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What Prince Charles gets wrong – and right – about climate change and conflict in Syria

Is Prince Charles right to connect climate change to Syrian conflict and terrorism? Yes and No.

In an interview with Sky News, recorded before the Paris terror attacks, Prince Charles suggested there was a direct link between climate change, the Syrian conflict and, ultimately, terrorism.

The heir to the British throne said there was:

Very good evidence indeed that one of the major reasons for this horror in Syria was a drought that lasted for about five or six years, which meant that huge numbers of people in the end had to leave the land because water ran out, their crops failed and so on. And increasingly they came into the cities, already full of Iraqi refugees. And this combined created a very difficult situation.

He then called on the public to deal with the problem causing it: climate change “because the conflict very often comes from movement of people as a result of not being able to survive”.

Right and wrong

For anyone taking a systemic view of the world, it seems self-evident that droughts can have significant social and economic impacts on communities and entire countries, potentially leading to conflict. As historian Mike Davis has argued, severe weather events have contributed to the shaping of the entire modern world system.

So, when Britain’s right-wing press portrays Charles’ link between climate change and conflict as “controversial”, then it seems to be another example of climate sceptics burying their heads in the sand, not wanting to face up to the realities of the 21st century.

Parched land in eastern Syria, November 2010. Khaled Al Hariri/Reuters

There is indeed significant evidence that the 2007−2010 drought in Syria was made worse by climate change. A study in the journal PNAS found it caused “widespread crop failure and a mass migration of farming families to urban centers”. The authors, researchers at Columbia and the University of California, analysed century-long trends in precipitation, temperature, and sea-level pressure in the region, and concluded that the drought was a “consequence of human interference with the climate system”. Of course, conflict always has multiple causes, but climate change, they argued, featured strongly in the Syrian case.

Johan Rockström, the executive director of the Stockholm Resilience Centre, and lead author of the influential planetary boundaries model, recently confirmed this link between climate change and Syria’s civil war and other civil unrest, making his case for the world to take urgent action on cutting carbon emissions.

This is not something radical to say, but obvious. As Prince Charles also mentioned in his interview, even the “Pentagon has actually started to pay attention to this”. In a report released earlier this year, the US Department of Defense did indeed say that:

Global climate change will aggravate problems such as poverty, social tensions, environmental degradation, ineffectual leadership and weak political institutions that threaten stability in a number of countries.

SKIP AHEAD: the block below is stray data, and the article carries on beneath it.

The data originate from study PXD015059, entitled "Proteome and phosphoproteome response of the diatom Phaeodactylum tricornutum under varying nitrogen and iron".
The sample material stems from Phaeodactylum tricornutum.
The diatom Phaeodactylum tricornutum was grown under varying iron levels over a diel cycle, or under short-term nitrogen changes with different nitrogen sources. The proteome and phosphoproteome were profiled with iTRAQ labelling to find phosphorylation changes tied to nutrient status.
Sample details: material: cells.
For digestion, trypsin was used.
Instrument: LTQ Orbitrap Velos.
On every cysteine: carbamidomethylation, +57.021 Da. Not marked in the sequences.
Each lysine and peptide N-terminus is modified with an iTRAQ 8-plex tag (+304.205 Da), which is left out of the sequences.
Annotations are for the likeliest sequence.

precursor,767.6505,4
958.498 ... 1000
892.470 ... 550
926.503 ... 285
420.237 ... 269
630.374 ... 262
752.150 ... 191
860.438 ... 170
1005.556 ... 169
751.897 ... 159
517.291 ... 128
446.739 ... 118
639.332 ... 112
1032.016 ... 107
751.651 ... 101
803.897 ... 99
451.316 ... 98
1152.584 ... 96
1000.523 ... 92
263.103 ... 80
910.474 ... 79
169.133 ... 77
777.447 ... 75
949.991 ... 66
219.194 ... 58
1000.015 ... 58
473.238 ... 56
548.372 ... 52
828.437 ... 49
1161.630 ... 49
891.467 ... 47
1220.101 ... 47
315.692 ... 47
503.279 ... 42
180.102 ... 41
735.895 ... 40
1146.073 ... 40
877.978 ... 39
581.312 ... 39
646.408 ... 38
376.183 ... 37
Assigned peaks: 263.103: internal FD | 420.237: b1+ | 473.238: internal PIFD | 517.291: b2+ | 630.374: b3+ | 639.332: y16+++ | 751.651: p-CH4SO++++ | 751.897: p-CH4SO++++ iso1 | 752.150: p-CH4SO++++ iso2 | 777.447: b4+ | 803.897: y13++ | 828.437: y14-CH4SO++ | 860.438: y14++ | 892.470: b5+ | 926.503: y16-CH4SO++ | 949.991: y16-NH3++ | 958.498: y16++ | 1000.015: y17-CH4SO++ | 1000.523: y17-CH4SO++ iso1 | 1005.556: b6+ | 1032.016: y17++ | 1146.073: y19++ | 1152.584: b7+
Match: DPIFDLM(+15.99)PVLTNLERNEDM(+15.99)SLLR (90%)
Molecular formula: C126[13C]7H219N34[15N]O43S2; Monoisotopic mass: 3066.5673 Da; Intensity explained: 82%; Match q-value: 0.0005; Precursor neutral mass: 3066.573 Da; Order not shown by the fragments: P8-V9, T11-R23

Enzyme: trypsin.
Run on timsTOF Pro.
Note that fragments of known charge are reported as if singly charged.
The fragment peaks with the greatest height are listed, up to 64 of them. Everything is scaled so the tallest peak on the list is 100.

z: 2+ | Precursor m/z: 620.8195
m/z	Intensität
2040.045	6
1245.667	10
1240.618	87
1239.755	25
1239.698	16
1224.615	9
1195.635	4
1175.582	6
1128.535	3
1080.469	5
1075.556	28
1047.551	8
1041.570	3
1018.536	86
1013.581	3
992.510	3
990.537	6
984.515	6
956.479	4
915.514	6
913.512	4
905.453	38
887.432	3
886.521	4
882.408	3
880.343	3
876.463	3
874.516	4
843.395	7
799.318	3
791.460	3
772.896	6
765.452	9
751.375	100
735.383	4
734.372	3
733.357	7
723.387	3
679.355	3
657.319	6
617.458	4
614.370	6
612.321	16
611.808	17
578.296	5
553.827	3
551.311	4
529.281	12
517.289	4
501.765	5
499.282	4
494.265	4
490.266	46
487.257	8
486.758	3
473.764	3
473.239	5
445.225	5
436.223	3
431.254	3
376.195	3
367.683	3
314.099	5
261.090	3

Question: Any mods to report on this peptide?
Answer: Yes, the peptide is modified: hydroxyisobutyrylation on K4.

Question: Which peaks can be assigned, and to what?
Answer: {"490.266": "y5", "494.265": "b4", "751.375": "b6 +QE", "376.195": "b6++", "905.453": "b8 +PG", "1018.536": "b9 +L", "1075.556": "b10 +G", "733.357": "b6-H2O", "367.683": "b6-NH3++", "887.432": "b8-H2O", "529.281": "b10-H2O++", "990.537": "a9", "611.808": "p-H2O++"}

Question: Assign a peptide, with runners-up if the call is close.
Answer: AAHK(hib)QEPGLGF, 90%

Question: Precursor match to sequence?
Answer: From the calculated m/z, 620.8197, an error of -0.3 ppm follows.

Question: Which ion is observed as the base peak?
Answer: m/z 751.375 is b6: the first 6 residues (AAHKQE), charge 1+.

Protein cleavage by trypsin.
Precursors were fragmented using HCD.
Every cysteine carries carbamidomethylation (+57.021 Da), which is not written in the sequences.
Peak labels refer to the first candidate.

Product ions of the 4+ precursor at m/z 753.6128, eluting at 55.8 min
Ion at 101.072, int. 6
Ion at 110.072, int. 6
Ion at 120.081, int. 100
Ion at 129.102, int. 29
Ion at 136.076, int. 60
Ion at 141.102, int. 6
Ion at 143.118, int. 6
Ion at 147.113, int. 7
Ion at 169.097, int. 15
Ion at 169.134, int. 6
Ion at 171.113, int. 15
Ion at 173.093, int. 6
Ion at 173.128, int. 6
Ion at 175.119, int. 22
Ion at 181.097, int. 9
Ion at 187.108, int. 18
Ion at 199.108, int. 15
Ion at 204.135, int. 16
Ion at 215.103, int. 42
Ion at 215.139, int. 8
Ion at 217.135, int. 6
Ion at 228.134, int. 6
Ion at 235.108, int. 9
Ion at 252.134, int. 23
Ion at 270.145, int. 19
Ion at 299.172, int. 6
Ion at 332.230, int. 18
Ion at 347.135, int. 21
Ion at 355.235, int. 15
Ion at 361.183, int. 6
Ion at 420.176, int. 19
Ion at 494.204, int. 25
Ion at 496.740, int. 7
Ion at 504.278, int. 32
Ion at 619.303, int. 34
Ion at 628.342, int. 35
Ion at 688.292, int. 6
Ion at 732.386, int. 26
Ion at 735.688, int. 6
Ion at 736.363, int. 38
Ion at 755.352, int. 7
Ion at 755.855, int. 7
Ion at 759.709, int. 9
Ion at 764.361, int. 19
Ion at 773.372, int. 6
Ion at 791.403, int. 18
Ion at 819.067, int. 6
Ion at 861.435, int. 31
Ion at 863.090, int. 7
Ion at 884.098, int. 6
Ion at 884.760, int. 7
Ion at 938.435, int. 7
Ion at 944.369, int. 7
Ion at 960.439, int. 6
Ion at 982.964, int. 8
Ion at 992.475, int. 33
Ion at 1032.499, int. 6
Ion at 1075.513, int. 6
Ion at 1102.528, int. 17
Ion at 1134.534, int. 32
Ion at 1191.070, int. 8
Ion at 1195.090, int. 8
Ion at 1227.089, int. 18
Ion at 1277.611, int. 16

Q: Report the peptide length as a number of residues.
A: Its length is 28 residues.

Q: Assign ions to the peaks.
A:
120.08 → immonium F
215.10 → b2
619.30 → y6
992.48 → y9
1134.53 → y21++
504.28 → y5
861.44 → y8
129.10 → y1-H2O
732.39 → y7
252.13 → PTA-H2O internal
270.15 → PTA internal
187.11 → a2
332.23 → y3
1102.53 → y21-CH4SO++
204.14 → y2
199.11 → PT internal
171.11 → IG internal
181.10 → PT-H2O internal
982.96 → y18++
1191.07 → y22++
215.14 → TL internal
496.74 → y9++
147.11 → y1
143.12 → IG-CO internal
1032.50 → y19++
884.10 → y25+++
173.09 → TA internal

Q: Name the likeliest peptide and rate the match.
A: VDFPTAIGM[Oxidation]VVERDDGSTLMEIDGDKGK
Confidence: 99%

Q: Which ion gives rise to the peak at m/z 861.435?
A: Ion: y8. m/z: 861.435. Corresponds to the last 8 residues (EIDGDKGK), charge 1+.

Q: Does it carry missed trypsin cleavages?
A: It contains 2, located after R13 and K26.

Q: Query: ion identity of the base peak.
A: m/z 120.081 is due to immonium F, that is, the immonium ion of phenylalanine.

But this is precisely where the problem with Charles’s argument begins.

The Middle East’s refugee crisis didn’t suddenly start because of a drought. Khalil Ashawi/Reuters

When Charles says that Syrian climate migrants came into cities “already full of Iraqi refugees”, then he should also acknowledge that the UK government – as well as the Pentagon of course – played a vital role in creating the refugee crisis in the Middle East that has existed ever since the Iraq invasion in 2003.

So if we take a systemic view of the current Syrian civil war, then it is not enough to only look for environmental root causes. We equally need to look at the historical trajectories that have created unprecedented socio-ecological tensions in the Middle East region for centuries.

For example, we should acknowledge the role the Middle East has played in the UK’s and US’s energy security, quenching a thirst for cheap oil throughout the 20th century. The West’s mingling in Middle Eastern politics, often directly or indirectly involving armed conflict and economic interests, is one of the root causes of the current Syrian tragedy.

It is also important to not simply naturalise drought. Droughts have always existed in humanity’s history, and people have developed all sorts of ingenious ways of coping with little water. Droughts are not just made worse by climate change, but also by the way scarce water resources are managed, increasingly for profit. As Lyla Mehta has argued, what is important is to understand people’s basic capabilities when using water, as well as questions of politics, equity and justice. Yes, water shortages are already made worse by climate change, but equally let’s consider the political economy of water, which has played a significant role in the Middle East for many decades.

So, Charles is right to point to the need to see the root causes of the Syrian conflict. Yes, climate change is an important factor, which will only get worse if the world’s leaders do not take radical action at the climate summit in Paris. But let’s not forget history. The current crisis has to be seen in the context of centuries of wars and conflict, often involving vested political and economic interests of the West.

Finger pointing at climate change by environmentalists, whether by Prince Charles or Johan Rockström, is at best simplistic. At worst it is a wilful misrepresentation of the historical realities and concrete political and economic relations that lead to conflict.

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